In areas of great natural beauty and with delicate ecosystems and sensitive environments, special care has to be taken in the construction of any required structures – and this often poses a challenge for engineers and developers. But with the right technology, forethought and consideration, it can be done! Here are some shining examples of projects that delivered the infrastructure needed without negatively impacting the environment.
Building a temporary road to construct a wind farm in a Scottish nature reserve
When an access road to transport a wind turbine generator to a remote area in a Scottish nature reserve was required, engineers were faced with several unique challenges. Not only was the terrain mountainous and covered in large parts by soft peat bogs, the protected status of the reserve required minimal environmental disturbance. In addition, the road had to ‘disappear’ once the project had been completed – again, with minimal impact to the environment.
How do you build a temporary road that’s strong and stable enough to allow access for heavy vehicles over soft peat, and can also be easily dismantled? It turned out that geocell technology was the answer. Constructed from a polymeric alloy called Neoloy, which is welded into a honeycomb structure and then filled with soil or aggregate, geocells create what is referred to as a ‘cellular confinement system’.
Interlocking forces between the soil and cell walls give the resulting layer enhanced physical and mechanical properties. This means they could utilize weak soils from locally available borrow pits for structural infill – making its removal and disposal on site that much easier.
Whilst a normal gravel road would have required a much greater volume of granular infill, this solution reduced the amount required by some 120,000 cubic meters, as well as significantly shortening the project timetable. Overall, project costs were reduced by a whopping 72%, whilst minimizing the environmental footprint at the same time. Once the project was complete, the road was easily dismantled, and the land quickly returned to its natural state.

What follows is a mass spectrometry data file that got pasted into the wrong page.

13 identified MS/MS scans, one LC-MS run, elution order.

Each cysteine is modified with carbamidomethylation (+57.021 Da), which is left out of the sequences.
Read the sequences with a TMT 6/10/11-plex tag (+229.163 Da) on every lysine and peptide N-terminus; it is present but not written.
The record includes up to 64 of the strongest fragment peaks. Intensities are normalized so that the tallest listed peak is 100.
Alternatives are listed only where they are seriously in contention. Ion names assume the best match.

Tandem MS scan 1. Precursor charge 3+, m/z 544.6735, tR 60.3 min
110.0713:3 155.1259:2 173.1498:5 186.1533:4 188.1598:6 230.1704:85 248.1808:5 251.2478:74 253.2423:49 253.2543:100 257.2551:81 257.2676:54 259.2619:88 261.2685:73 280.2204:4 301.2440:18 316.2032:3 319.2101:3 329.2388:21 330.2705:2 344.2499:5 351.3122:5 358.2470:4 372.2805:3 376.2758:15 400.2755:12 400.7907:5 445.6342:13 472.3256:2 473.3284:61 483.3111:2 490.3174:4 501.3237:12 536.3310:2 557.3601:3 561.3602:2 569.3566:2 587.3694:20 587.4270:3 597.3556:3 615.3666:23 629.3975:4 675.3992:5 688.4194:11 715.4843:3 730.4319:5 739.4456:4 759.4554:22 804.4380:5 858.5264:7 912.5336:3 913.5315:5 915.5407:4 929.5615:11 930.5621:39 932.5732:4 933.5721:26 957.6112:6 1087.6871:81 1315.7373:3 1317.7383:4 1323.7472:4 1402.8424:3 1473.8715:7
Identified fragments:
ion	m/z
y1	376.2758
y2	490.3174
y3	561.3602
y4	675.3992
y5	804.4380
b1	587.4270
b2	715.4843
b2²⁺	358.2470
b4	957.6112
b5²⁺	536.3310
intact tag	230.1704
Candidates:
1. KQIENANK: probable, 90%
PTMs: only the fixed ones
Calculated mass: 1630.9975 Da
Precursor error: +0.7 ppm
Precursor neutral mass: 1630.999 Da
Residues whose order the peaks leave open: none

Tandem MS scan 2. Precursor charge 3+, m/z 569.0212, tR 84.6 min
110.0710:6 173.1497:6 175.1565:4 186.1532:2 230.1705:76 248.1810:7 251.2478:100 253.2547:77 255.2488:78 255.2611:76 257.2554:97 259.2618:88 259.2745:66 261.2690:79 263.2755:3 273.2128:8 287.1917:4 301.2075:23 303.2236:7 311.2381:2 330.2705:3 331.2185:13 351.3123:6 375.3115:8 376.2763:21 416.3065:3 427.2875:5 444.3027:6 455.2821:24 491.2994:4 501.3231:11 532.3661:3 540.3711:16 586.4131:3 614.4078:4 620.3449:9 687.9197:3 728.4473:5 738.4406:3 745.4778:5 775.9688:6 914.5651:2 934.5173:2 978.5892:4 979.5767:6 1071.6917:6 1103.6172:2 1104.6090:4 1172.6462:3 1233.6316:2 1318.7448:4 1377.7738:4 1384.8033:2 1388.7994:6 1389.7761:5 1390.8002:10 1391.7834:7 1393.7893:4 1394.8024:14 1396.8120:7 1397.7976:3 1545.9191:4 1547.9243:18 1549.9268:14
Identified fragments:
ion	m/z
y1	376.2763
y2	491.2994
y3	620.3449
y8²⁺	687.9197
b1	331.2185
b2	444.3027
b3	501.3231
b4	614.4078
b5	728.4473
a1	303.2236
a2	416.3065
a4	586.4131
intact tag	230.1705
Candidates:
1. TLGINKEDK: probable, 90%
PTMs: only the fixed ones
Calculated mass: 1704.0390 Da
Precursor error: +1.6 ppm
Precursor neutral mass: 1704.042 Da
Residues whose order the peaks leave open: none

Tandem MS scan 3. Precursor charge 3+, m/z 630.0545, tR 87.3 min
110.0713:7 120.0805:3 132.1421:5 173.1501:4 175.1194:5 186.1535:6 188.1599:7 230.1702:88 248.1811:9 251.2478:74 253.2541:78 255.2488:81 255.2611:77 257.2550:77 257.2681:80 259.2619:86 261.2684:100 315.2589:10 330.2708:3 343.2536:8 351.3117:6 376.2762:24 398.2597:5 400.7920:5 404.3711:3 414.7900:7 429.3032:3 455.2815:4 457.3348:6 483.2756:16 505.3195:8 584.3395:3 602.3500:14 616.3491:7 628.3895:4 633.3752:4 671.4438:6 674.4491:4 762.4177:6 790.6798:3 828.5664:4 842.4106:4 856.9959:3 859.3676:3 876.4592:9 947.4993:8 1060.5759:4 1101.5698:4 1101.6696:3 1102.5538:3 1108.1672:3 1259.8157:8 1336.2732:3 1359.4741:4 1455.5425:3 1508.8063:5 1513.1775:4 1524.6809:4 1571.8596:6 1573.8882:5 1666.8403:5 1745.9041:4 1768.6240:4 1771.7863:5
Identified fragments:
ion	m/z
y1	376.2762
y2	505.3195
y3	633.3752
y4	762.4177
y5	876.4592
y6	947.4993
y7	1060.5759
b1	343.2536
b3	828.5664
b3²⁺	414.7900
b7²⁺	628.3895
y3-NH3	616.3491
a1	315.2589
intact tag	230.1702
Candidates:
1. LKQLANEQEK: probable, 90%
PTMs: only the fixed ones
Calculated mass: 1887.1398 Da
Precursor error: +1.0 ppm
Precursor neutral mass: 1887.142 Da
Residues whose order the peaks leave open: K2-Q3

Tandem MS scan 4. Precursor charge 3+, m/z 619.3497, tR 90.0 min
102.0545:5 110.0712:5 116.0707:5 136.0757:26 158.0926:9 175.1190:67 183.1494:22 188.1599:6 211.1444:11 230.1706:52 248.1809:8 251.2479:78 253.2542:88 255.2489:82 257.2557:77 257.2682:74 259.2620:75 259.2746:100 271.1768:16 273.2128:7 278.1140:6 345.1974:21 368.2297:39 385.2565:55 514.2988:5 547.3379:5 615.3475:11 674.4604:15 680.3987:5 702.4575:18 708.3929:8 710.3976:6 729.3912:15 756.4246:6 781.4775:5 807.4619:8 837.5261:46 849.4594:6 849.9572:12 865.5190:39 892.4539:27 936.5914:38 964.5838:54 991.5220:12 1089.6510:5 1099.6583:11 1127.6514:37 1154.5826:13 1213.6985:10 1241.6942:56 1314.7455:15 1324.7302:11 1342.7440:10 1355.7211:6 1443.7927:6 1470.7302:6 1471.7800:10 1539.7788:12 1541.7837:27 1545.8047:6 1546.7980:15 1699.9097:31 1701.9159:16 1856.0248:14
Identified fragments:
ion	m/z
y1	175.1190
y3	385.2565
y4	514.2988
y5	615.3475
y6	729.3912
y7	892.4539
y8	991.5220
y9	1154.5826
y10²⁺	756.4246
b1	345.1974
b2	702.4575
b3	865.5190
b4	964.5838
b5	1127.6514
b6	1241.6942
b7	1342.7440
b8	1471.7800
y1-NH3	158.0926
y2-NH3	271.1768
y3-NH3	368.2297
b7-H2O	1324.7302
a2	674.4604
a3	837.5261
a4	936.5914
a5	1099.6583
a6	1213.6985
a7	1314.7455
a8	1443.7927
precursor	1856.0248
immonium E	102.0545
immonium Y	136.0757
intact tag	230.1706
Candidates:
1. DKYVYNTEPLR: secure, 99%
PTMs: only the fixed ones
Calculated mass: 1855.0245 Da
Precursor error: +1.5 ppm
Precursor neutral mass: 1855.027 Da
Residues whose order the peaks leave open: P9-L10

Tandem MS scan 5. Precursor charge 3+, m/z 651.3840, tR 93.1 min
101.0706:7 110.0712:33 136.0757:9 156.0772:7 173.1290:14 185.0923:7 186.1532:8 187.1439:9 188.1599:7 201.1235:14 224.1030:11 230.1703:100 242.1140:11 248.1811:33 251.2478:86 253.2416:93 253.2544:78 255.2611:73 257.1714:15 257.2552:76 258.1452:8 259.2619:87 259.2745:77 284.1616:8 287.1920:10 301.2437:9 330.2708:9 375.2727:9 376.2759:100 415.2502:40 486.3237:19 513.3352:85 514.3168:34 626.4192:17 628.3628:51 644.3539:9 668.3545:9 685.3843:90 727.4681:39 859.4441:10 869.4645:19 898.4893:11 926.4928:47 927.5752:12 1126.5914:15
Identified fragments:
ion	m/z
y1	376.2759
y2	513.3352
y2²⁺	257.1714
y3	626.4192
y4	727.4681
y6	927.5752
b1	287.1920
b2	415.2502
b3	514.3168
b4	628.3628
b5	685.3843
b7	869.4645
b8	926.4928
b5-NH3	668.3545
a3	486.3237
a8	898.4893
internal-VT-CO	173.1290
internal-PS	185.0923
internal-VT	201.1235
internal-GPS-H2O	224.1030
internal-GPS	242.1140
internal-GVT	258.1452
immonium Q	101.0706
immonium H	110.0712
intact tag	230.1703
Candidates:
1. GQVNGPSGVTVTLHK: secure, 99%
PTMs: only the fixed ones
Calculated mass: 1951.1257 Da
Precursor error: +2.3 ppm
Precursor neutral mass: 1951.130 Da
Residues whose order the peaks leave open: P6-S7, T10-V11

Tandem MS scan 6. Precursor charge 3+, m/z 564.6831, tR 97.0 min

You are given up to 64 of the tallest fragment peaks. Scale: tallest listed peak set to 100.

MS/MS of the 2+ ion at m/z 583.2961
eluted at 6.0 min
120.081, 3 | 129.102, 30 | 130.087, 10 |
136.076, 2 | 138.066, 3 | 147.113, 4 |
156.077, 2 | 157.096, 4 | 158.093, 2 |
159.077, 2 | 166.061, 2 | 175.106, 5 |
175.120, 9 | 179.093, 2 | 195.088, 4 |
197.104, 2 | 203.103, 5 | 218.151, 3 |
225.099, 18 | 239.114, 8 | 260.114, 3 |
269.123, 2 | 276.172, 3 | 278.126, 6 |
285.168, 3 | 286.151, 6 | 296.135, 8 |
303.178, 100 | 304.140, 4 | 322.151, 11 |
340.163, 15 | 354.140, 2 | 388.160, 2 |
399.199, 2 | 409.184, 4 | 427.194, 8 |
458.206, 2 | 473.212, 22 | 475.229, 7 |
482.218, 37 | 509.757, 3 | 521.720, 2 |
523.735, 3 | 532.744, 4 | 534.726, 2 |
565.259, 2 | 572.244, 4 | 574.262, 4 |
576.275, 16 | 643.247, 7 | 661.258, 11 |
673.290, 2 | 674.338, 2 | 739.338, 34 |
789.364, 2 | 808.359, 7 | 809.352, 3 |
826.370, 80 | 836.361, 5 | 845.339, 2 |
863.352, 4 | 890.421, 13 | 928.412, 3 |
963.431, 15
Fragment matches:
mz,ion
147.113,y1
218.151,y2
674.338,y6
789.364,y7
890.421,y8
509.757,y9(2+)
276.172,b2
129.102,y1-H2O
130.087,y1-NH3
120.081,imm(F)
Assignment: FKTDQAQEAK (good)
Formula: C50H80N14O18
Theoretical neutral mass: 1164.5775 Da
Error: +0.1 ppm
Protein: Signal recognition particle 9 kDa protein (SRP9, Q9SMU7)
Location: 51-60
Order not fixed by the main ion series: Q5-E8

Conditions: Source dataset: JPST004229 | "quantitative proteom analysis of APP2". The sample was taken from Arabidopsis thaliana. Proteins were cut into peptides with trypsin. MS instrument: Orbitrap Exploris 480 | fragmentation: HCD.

Eco-friendly apartment living in Maine, USA
Creating affordable housing while also making minimal intrusion on the natural environment is a growing global challenge, and it’s not always easy to find room for both people and open, natural spaces. In Maine, the Ledgewood Court Apartments in Damariscotta won themselves the Friends of Midcoast Maine Award for managing to do just this.
They did this by constructing 24 affordable housing units over just 3.5 acres of the total available 10.5, preserving all the remaining land for open space. In addition, they handle all stormwater on-site, so that local water bodies are protected from pollutants from runoff.
Duma Manzi Eco-Lodge & Spa, Kwa-Zulu Natal, South Africa
Another method for causing the least disturbance to a pristine natural environment is to limit new building to areas where old but unused infrastructure already exists. Duma Manzi Eco-Lodge in South Africa, which is situated in a delicate game reserve environment, accomplished this by only constructing new sites on land which had previously been settled by farm laborers or used for campsites. This meant that no new areas were used for building, preserving as much of the African wilderness as possible in its original form.
They also used recycled bricks and grass thatching for construction wherever possible, as well as timber from removed alien vegetation to construct benches, tables and bar furniture. Greywater is collected and used for irrigation, solar panels augment electricity supply, several water saving mechanisms are in place, all refuse is recycled, and only biodegradable cleaning detergents are used throughout.
Pixel – the wacky, carbon-neutral, water-neutral office building in Melbourne, Australia
While not itself in what you would call a sensitive environmental area, this one of a kind building perfectly demonstrates a principle which can be applied to virtually any new building in such an environment – the ability to generate its own water and electricity and manage its own waste. The four story building managed not just to score a perfect 105 points on the Australian Green Star rating system, but went even further with a vacuum toilet system and anaerobic digestion system to deal with its own waste.
A native-planted green roof harvests all the water required by the building, solar panels and wind turbines on the roof generate enough energy to power it, and that slightly bizarre-looking façade helps make the structure more energy efficient. It is an excellent example of how a building can become totally self-sustaining – and therefore makes a great model for sensitive natural areas where minimal impact on the environment is desired.
Salman is a prolific environmental writer, and has authored more than 300 articles in reputed journals, magazines and websites. He is proactively engaged in creating mass awareness on renewable energy, waste management, sustainability and conservation all over the world.
Salman can be reached on firstname.lastname@example.org.